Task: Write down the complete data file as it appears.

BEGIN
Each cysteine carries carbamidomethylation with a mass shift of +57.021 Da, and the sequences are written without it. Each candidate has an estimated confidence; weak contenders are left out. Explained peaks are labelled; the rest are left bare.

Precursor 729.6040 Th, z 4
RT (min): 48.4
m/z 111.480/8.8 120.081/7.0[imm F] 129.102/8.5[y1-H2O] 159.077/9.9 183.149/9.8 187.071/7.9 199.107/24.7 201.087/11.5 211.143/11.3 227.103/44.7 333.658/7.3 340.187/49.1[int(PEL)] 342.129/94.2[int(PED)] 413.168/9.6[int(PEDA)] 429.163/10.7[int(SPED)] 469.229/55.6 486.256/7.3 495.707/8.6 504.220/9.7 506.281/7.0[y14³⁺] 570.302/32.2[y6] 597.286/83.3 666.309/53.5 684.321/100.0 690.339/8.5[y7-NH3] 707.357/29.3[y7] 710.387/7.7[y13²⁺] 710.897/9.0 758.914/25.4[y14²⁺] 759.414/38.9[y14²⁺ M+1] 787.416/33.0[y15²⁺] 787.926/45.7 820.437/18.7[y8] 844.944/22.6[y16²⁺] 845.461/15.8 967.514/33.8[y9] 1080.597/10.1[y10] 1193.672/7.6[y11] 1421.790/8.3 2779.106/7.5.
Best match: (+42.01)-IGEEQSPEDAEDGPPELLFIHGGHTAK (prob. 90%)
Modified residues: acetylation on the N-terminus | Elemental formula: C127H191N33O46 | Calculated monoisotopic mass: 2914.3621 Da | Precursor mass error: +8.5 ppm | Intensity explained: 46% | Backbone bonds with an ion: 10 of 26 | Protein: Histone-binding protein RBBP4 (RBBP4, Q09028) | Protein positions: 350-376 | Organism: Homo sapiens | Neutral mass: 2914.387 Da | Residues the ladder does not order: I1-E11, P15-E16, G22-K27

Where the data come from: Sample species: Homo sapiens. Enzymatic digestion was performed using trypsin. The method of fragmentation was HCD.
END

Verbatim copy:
Each cysteine carries carbamidomethylation with a mass shift of +57.021 Da, and the sequences are written without it. Each candidate has an estimated confidence; weak contenders are left out. Explained peaks are labelled; the rest are left bare.

Precursor 729.6040 Th, z 4
RT (min): 48.4
m/z 111.480/8.8 120.081/7.0[imm F] 129.102/8.5[y1-H2O] 159.077/9.9 183.149/9.8 187.071/7.9 199.107/24.7 201.087/11.5 211.143/11.3 227.103/44.7 333.658/7.3 340.187/49.1[int(PEL)] 342.129/94.2[int(PED)] 413.168/9.6[int(PEDA)] 429.163/10.7[int(SPED)] 469.229/55.6 486.256/7.3 495.707/8.6 504.220/9.7 506.281/7.0[y14³⁺] 570.302/32.2[y6] 597.286/83.3 666.309/53.5 684.321/100.0 690.339/8.5[y7-NH3] 707.357/29.3[y7] 710.387/7.7[y13²⁺] 710.897/9.0 758.914/25.4[y14²⁺] 759.414/38.9[y14²⁺ M+1] 787.416/33.0[y15²⁺] 787.926/45.7 820.437/18.7[y8] 844.944/22.6[y16²⁺] 845.461/15.8 967.514/33.8[y9] 1080.597/10.1[y10] 1193.672/7.6[y11] 1421.790/8.3 2779.106/7.5.
Best match: (+42.01)-IGEEQSPEDAEDGPPELLFIHGGHTAK (prob. 90%)
Modified residues: acetylation on the N-terminus | Elemental formula: C127H191N33O46 | Calculated monoisotopic mass: 2914.3621 Da | Precursor mass error: +8.5 ppm | Intensity explained: 46% | Backbone bonds with an ion: 10 of 26 | Protein: Histone-binding protein RBBP4 (RBBP4, Q09028) | Protein positions: 350-376 | Organism: Homo sapiens | Neutral mass: 2914.387 Da | Residues the ladder does not order: I1-E11, P15-E16, G22-K27

Where the data come from: Sample species: Homo sapiens. Enzymatic digestion was performed using trypsin. The method of fragmentation was HCD.